To Boldly Go: Pairing into the unknown with Rust

One of the most important skills a developer can cultivate is the ability to face the unknown.

It is not possible for a developer to know all the things. Even if it were, her job is to build what hasn't been done before. This requires being comfortable in the presence of the unknown. She must use the resources at her disposal to define the undefined, and draw from that airy nothingness, a useful solution to a need.

“The poet's eye, in a fine frenzy rolling, doth glance from heaven to Earth, from Earth to heaven; and as imagination bodies forth the forms of things unknown, the poet's pen turns them to shape, and gives to airy nothing a local habitation and a name; such tricks hath strong imagination.”
- William Shakespeare

How is this best accomplished? Should she memorize reams and reams of theory, syntax, design patterns, data structures and absolutely every byte of techincal knowlege that is known to humanity?

It'd be helpful. But it's not Agile.

Massive front-loading of knowledge is not different from massive front-loading of technical specifications. It's wasteful. There are bound to be items learned that will not be used. There are bound to be other items that no matter how complete the list is, are overlooked. Time is the one real currency of development, and this method wastes time.

There is an additional problem: When she learns technical theory without any real practice, it becomes harder for her to leverage that knowledge in the context of actual creation. If she learns by doing, making mistakes as she goes, and fixing them herself, she'll learn not only the theory, but all of the unspoken additional details of using that theory to build something useful. In short, she does no rework.

Don't bother learning theory, then un-learning it so that you can re-learn it in practice. Just experience it, and learn by doing.

A more agile way of doing this isn't to spend 4+ years front-loading information. Instead, learn what you need just in time. Learn how to research quickly and apply that learning immediately. As you work this way, you'll develop two useful things.

  1. You'll build up a background of experience that is ready to use in the context of development.
  2. You'll develop your encountering-the-unknown kungfu and be ready to build something no one has built before.

But how far can we take this?

Should we really start with just no front-loaded information? Trust in our ability to figure it out?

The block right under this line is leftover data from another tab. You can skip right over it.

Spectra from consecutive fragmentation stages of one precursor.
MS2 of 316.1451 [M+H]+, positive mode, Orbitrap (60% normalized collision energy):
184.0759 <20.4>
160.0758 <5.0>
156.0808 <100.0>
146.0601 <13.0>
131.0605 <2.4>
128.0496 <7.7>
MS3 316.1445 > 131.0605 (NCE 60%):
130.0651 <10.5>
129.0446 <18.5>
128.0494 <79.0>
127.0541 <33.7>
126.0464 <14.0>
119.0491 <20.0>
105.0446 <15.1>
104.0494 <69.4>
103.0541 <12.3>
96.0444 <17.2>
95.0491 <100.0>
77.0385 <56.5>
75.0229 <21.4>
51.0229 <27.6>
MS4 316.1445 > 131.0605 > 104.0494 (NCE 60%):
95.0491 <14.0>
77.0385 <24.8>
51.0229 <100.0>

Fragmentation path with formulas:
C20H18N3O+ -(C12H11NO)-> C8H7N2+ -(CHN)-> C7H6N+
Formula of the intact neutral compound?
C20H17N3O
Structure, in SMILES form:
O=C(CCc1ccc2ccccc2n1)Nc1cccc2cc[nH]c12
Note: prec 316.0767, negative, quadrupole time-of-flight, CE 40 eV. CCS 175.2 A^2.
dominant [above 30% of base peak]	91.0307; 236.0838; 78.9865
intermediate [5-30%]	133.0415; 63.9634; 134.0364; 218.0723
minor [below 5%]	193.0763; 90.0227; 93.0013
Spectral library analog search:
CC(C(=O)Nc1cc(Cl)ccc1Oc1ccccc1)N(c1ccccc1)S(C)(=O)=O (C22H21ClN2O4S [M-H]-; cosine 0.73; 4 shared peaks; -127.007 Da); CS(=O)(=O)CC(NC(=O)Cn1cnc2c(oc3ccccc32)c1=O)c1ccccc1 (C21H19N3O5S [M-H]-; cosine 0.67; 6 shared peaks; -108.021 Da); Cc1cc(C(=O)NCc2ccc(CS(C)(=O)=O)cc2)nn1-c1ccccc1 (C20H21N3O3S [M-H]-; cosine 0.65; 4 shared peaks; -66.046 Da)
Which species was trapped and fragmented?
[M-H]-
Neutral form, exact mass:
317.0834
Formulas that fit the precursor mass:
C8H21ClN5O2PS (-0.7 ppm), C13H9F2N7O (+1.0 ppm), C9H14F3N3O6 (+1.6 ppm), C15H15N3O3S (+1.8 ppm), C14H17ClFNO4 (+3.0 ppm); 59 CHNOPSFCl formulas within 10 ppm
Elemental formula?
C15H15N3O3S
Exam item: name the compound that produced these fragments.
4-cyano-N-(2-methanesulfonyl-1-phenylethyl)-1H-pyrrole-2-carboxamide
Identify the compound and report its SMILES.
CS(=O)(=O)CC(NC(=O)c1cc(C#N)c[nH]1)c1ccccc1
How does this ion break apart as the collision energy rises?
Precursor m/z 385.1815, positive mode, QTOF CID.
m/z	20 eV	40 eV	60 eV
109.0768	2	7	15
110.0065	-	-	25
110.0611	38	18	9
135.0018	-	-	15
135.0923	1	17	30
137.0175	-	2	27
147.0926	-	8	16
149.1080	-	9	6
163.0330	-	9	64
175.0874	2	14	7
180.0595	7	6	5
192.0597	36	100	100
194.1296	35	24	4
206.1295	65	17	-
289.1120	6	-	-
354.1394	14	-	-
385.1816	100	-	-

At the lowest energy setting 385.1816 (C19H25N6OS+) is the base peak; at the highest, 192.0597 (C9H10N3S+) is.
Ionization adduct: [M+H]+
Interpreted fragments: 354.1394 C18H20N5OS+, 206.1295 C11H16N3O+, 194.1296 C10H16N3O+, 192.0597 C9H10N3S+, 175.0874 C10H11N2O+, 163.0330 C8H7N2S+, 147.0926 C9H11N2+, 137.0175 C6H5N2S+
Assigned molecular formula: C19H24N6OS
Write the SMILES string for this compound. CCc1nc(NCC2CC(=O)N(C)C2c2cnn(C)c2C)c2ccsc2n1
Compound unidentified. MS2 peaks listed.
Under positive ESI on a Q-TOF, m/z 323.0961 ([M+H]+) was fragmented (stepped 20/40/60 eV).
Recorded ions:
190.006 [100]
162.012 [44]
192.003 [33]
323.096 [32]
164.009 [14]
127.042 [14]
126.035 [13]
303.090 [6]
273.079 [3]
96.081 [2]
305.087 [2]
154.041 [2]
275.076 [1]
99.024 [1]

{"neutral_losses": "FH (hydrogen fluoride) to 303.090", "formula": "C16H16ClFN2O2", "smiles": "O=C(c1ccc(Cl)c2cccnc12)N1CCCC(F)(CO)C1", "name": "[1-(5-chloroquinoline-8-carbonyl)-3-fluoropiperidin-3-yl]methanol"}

I tried the extreme of this at Rust Los Angeles.

I know practically nothing about Rust. I don't know it's syntax or how it runs. I didn't even know it is a compiled language until I started using it. All I knew was that Rust is a systems language that combines the speed and efficiency of lower-level languages like C with the security and convenience of higher-level languages like Python.

At the meetup I paired with Krystal @kammitama5 on the first hello world problem from Before we could start, we needed to get exercism set up on her local computer. She had rust already.

reading carefully and following the instructions was all that was required here, but its surprisingly difficult to discipline yourself to do that and not try to jump ahead.

The set-up was successful, so we were able to $ exercism fetch rust which gave us the files we needed.

TDD, at least the kind used for exercism was not unfamiliar to me, but the syntax was. Krystal was more familiar with systems languages, so between us we had most of the tools necessary to succeed.

We read the file, following the instructions, which were like the other hello world exercises I had done.

This got us to passing the first test. But the problem came with the next two. The readme did not include any more example syntax after the first test, so we needed to find resources to help us understand how to pass an optional variable into the function. Google searches were not helping as we did not know exactly what we were looking for. Our wording for the nature of the problem was wrong for google.

So we leveraged another resource. We asked the event organizer, Herman @hjr3. He helped out by explaining Option match and format!() and then offered a solution using them.

pub fn hello(name: Option<&str>) -> String {  
    let n = match name{
        Some(name) => name,
        None => "World",

    format!("Hello, {}!", n)

The tests passed and we pushed it to Exercism, but in retrospect, I felt like it didn't count since we had to ask a human in the room. Silly? Maybe. The work got done. But you won't always have an expert standing there. The two of you need to be able to figure out the unknown from resources that are always at your disposal. Nonetheless, the help was appreciated.

What we got hung up on was the syntax. We needed to learn a little more about Rust's syntax in order to solve the problem on our own.

In this case, we could have come back to the issue after reading a little of The Rust Book. It wouldn't have been the exact same solution Herman came up with, but it would be valid and we would have understood the language better for doing it on our own.

So how far can you take pairing into the unknown? Pretty far if you --

  • Read carefully.
  • Follow instructions.
  • And don't get ahead of yourself.

Basically, be present and patient with the error message and the unknown. We could have taken this even farther if we brought our patience to the next level. If we had the patience to sit there and read The Rust Book together, we probably would have come upon a solution before long. Maybe 15 to 30 minutes of reading would have brought us to a good answer.

All-in-all pairing into the unknown is very useful. It doesn't mean you can know nothing at all. Some front-loading is still required, but you certainly need less than you think.